BAGHDAD (Reuters) - Iraq expects to sell $2 billion in eurobonds in the last quarter of the year, when international aid starts coming in, helping lower its cost of borrowing, Finance Minister Hoshiyar Zebari said.
The OPEC nation expects to receive in September $600 million from the International Monetary Fund, the first tranche of a $5.4 billion facility that the organization is expected to provide over three years under a standby agreement announced last month, Zebari told Reuters in an interview.
Iraq sought international support after a collapse in oil prices two years ago caused its revenue to drop. The government relies on oil for 95 percent of its income.
Iraq last sold international debt in 2006, when it issued about $2.7 billion of bonds due in 2028 with a coupon of 5.8 percent.
“The measures we’re doing in terms of reforms, signing the SBA, all this help enhance our credit rating and get a better interest rate,” Zebari said, adding that Iraq would like to see the yield on its debt drop to 5 or 6 percent.
Moody’s and Fitch Ratings last month said Iraq’s IMF deal is credit positive. Fitch rated Iraq’s long-term credit at B-, below investment-grade.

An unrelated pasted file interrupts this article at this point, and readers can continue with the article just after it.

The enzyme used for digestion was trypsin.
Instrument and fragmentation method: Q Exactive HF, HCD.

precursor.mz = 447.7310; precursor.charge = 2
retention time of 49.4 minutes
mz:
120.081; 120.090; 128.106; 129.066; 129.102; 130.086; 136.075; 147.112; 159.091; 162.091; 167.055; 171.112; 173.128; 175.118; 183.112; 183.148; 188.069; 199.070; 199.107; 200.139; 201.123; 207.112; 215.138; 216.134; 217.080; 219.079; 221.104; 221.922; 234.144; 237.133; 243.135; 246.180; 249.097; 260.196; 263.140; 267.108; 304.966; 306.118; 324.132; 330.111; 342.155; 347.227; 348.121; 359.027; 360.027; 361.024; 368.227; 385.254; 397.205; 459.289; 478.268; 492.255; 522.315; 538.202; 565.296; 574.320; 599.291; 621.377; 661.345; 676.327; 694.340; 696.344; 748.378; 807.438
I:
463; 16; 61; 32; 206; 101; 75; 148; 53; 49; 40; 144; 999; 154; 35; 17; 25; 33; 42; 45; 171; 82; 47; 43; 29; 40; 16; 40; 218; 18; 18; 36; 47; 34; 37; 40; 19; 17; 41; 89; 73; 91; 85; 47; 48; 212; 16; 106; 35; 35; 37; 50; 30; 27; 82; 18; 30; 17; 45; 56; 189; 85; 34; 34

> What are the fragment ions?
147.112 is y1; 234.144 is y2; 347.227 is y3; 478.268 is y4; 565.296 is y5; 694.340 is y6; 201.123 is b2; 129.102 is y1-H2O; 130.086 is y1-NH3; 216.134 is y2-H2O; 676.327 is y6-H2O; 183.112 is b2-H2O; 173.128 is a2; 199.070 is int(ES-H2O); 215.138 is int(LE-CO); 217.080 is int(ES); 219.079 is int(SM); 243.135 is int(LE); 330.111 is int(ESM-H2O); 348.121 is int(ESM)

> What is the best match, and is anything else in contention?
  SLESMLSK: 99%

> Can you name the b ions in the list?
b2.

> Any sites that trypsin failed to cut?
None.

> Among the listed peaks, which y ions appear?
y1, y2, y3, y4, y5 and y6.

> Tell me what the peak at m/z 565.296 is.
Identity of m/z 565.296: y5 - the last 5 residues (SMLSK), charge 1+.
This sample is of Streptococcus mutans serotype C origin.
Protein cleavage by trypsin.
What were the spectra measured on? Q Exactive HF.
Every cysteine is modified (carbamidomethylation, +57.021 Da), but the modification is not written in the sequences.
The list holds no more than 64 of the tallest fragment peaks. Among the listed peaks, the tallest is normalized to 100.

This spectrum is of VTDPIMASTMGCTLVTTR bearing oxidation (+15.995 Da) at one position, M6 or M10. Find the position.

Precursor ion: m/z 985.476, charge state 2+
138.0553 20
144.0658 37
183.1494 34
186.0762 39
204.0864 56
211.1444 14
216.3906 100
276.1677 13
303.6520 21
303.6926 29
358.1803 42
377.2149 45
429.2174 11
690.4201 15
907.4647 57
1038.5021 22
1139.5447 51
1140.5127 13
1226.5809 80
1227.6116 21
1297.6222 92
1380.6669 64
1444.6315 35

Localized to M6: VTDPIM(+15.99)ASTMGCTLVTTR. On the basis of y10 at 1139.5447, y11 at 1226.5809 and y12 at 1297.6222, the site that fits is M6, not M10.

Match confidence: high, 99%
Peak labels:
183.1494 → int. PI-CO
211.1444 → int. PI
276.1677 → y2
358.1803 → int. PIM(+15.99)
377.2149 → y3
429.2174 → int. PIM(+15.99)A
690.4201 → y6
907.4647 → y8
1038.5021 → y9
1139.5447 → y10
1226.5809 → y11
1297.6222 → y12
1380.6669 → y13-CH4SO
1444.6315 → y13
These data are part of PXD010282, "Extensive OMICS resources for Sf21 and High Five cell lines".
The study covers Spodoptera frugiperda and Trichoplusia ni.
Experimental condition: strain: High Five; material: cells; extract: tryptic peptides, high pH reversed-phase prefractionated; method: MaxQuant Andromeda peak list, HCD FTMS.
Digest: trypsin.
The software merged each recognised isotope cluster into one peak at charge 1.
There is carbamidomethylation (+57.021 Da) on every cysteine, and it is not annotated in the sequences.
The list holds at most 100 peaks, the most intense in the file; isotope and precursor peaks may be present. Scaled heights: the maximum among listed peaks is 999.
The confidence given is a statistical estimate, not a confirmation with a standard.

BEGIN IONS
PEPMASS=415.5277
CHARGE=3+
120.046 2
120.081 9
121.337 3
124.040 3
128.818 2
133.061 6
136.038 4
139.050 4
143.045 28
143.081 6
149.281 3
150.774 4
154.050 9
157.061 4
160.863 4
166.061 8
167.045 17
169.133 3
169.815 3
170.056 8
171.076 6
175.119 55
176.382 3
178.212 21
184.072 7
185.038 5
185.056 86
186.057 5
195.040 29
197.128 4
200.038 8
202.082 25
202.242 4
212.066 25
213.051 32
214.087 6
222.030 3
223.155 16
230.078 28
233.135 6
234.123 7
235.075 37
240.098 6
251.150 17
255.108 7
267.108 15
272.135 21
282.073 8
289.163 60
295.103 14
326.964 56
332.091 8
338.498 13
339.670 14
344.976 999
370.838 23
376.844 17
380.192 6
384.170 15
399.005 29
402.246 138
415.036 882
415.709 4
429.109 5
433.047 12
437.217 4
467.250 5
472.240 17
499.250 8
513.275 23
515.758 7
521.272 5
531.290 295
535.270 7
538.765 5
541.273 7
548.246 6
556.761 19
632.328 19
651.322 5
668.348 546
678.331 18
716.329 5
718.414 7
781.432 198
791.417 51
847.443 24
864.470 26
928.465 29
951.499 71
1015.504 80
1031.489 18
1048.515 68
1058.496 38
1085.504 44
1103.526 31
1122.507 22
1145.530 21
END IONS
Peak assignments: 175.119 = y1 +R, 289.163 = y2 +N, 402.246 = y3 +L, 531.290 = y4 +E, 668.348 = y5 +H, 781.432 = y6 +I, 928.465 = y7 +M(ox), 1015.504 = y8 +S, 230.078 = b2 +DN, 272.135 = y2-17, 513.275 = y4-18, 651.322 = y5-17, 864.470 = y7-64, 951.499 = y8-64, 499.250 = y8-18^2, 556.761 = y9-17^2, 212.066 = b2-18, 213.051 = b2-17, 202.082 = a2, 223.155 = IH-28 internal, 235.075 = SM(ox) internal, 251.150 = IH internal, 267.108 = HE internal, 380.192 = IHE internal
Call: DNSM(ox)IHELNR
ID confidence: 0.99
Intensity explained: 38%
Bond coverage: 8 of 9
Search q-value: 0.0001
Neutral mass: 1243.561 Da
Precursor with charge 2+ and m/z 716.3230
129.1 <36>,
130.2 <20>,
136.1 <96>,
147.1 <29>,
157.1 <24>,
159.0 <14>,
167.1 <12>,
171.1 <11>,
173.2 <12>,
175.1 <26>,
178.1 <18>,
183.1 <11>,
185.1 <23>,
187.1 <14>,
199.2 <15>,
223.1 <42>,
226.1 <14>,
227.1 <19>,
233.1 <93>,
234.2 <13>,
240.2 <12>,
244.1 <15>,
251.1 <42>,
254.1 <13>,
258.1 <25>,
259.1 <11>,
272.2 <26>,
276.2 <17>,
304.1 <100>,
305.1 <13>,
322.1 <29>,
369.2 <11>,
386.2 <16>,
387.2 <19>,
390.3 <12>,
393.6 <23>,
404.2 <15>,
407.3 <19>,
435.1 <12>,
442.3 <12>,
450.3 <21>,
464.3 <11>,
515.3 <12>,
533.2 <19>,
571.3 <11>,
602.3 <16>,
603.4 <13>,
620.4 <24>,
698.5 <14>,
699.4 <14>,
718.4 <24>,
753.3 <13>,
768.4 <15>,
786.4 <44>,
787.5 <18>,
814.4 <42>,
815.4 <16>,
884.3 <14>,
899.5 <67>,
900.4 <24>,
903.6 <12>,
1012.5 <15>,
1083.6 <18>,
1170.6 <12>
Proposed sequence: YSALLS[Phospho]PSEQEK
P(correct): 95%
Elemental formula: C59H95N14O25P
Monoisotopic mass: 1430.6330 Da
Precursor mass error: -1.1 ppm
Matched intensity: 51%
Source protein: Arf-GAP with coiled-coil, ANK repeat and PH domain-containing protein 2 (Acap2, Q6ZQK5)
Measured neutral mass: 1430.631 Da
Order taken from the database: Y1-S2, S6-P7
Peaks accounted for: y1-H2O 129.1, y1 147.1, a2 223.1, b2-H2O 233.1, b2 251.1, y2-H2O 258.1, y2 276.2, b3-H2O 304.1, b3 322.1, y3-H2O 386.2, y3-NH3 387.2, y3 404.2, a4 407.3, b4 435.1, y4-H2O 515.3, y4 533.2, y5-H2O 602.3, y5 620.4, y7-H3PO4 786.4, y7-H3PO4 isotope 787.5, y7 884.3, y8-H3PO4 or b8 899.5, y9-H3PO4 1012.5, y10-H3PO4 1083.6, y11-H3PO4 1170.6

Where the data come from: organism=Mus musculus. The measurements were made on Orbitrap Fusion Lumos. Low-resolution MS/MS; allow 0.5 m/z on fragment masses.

“The deal is likely to pave the way for further international support and may enable the government to issue international bonds,” Fitch said on May 20. “Engagement with the IMF could bring some improvements to economic policy making and management.”
Oil’s crash came just as Iraq needed more resources to fight Islamic State, the ultra-hardline group that took control of vast tracts of its northern and western regions. The war has displaced about 4 million people.
The agreement with the IMF should unlock a total of $18 billion in international assistance over three years, said Zebari, citing the World Bank and the Group of Seven leading industrialized nations among other donors.
The government will meet next week to approve the fiscal measures agreed with the IMF to cut costs and increase non-oil revenue, he said. The recent improvement in oil prices, which have reached $50 a barrel, from below $30 a barrel earlier this year, will not delay the reforms, he said.
The measures include increased taxation on income, sales and customs that won’t affect the poor, he said. A government freeze on hiring except for “essential” positions like doctors is also included, he said.
Editing by Hugh Lawson